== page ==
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Protectors or Pretenders? - Government Human Rights Commissions in Africa, HRW Report 2001




International Standards: The Paris Principles

Important Factors

Examining the Record in Africa

Innovative and Positive Contributions by Commissions

Regional Iniatives

The Role Of The International Community





Staffing and Appointment Procedures

    The commission consists of a chair, who was a High Court judge (later promoted to the Supreme Court), and five other commissioners, appointed by the president. The presidential appointments are ratified by parliament. The tenure of office is three years, which is renewable, subject to presidential and parliamentary approval. The first commissioners were appointed for periods ranging between one and three years, in order to facilitate retirement by rotation. The law establishing the Human Rights Commission requires that the chair of the commission be a person who has held or is qualified to hold high judicial office. The commissioners are all full time and are appointed on government conditions. Apart from the chair, whose security of tenure is guaranteed by virtue of the fact that she is a Supreme Court judge, others commissioners have no security of tenure.

    In 1997, the president appointed the commission members quickly, most of whom lack robust human rights credentials, and parliament approved them in one day. Many of the nominees were approached by a letter or phone call from the president several days before their appointment with little time for briefing. The select parliamentary committee that ratified the appointments had no human rights background, and according to individuals who attended the hearings, few questions related to human rights were asked. Despite an invitation to do so, all the main opposition parties refused to nominate candidates for the commission because of their reservations as to whether the Human Rights Commission would be truly autonomous.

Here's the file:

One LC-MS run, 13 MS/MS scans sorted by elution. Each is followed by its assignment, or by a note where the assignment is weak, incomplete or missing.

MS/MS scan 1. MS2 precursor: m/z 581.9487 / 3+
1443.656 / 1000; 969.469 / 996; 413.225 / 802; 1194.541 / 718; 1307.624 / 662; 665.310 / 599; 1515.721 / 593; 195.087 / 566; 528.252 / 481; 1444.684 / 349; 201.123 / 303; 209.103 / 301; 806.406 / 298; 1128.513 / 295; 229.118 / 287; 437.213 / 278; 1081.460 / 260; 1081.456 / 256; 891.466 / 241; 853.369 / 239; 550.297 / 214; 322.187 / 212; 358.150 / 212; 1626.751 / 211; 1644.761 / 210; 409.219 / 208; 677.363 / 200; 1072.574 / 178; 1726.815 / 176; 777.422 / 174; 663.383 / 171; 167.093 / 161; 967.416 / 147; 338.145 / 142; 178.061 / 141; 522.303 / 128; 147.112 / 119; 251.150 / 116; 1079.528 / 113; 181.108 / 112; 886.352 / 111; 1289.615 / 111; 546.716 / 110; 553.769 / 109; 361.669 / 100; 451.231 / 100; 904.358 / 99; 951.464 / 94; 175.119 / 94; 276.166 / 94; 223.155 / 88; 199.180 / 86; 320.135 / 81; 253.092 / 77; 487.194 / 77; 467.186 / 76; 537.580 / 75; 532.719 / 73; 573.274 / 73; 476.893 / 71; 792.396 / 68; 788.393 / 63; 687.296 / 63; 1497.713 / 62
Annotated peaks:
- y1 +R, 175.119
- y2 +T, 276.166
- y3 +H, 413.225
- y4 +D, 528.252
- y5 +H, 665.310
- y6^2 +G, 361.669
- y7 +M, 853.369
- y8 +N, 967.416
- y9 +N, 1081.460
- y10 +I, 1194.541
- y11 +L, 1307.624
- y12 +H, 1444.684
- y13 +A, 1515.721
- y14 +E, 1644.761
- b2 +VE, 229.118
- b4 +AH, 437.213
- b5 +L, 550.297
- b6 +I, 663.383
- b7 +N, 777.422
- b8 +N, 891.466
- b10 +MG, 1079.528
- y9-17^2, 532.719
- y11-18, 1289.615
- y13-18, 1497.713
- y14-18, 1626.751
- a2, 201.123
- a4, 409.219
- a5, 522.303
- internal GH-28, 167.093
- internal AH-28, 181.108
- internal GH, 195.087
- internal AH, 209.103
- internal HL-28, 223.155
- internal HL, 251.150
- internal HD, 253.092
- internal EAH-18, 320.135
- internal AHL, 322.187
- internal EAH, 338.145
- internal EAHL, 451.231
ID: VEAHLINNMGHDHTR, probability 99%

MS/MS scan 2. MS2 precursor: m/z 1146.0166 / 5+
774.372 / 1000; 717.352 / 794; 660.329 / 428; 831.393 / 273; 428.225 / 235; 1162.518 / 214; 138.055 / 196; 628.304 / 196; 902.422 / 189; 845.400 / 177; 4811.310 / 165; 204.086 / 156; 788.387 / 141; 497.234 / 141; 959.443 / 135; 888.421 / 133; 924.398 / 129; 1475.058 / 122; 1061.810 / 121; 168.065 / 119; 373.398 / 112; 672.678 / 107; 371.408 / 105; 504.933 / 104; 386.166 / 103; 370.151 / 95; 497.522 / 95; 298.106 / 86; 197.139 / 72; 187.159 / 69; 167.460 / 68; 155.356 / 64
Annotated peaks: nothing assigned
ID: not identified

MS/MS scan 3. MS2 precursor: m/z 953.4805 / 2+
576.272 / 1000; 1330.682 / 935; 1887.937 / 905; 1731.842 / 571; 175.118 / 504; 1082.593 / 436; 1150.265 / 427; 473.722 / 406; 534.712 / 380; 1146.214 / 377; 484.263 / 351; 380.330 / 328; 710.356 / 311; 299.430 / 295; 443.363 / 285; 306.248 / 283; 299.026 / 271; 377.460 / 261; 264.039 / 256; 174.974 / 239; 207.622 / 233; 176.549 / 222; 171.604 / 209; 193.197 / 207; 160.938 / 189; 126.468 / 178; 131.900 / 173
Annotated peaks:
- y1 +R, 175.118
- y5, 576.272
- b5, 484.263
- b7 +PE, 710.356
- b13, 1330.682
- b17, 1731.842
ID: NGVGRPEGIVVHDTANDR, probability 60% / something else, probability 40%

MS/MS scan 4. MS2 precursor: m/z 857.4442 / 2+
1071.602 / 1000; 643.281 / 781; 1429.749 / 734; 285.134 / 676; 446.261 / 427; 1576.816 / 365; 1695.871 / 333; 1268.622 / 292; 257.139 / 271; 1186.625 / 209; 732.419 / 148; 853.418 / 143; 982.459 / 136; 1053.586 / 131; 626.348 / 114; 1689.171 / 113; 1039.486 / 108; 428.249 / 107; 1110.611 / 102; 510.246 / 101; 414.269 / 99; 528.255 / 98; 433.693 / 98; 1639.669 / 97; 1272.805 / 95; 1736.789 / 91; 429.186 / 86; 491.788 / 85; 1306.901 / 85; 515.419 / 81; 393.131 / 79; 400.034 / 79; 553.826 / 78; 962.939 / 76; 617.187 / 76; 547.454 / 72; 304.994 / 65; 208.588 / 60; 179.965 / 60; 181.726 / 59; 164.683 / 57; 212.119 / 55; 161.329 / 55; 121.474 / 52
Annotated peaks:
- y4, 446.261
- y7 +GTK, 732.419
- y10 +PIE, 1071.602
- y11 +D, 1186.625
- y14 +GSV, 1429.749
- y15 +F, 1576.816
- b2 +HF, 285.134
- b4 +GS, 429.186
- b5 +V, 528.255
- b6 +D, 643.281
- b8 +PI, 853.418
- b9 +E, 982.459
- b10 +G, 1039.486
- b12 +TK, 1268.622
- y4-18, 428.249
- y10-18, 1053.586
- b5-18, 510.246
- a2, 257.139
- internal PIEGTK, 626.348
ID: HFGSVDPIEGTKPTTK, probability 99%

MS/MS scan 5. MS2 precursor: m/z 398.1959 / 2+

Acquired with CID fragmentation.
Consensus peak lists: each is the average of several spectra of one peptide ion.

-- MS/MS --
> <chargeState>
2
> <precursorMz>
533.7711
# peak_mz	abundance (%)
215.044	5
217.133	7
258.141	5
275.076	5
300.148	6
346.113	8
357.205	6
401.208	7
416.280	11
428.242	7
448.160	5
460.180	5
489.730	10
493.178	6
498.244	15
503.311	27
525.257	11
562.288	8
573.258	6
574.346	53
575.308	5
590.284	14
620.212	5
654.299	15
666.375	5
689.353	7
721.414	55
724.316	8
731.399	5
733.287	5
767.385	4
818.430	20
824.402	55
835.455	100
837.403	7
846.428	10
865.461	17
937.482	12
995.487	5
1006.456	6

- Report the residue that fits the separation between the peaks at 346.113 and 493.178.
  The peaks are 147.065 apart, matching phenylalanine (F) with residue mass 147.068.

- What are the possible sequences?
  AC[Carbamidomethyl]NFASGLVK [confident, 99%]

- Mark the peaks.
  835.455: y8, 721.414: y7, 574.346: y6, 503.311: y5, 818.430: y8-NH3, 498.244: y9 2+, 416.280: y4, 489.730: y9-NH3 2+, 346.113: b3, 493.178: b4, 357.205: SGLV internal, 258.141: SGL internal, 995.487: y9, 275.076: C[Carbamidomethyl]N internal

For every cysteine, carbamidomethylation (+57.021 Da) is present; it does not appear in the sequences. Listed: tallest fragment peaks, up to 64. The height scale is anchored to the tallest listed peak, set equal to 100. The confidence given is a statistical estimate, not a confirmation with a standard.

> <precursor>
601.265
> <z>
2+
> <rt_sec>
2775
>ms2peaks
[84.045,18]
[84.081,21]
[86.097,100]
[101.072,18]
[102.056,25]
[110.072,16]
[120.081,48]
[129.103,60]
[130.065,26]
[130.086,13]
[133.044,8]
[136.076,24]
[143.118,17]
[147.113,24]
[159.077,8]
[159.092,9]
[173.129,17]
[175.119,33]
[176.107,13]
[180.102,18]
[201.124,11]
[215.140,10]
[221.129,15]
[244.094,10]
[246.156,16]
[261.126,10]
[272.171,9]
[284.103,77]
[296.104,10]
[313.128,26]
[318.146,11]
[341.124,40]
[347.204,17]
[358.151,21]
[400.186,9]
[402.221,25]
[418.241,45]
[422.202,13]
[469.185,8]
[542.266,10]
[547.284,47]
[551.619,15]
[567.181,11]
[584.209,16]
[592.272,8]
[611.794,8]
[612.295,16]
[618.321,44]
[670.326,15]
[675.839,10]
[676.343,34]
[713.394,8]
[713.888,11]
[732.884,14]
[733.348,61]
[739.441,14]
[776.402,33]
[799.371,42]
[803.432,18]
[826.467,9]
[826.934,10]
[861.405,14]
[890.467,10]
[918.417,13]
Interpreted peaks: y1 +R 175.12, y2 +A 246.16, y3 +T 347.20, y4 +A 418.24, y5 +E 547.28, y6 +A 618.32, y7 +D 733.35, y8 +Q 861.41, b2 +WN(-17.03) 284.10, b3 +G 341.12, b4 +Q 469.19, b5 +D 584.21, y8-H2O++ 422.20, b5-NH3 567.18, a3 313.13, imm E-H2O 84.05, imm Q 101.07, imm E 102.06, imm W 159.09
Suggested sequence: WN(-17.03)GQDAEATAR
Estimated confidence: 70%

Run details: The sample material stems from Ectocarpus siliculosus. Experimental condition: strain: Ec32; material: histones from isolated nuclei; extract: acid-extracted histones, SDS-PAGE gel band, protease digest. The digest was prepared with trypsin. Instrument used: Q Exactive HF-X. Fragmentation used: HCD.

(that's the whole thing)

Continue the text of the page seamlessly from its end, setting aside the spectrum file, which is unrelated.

The commissioners come from diverse backgrounds. Justice Lombe Chibesakunda, the chair, was Ndola High Court Judge and in 1998 was promoted to the Supreme Court. Her track record on the bench has been above average. As a result of her distinguished work as a judge, there are perhaps overly high expectations of what she can achieve as the chair of the Human Rights Commission, given its limited mandate and inadequate resources. Foston Sakala is a clergy man who was a principal of seminary in the Dutch Reformed Church. Lavu Mulimba is a retired and long serving parliamentarian. John Sakulanda is a former detainee who also served in the Munyama Commission. Lewis Changufu is one of the early ministers in UNIP and served under former president Kenneth Kaunda. Francis Nsokolo is a former magistrate who presided over the abortive black mamba treason trial of 1996.107 Apart from commissioners Sakulanda and Sakala, who have been involved in some peripheral human rights work, the others did not have human rights experience at the time of their appointment.

    At the outset, a concern by the human rights community and the political opposition was that most of the commissioners had no human rights credentials or records of commitment to human rights. Of greater concern was that as presidential appointees, the new commissioners may not have the authority to assert their independence from the government.

Human Rights Watch World Report 2001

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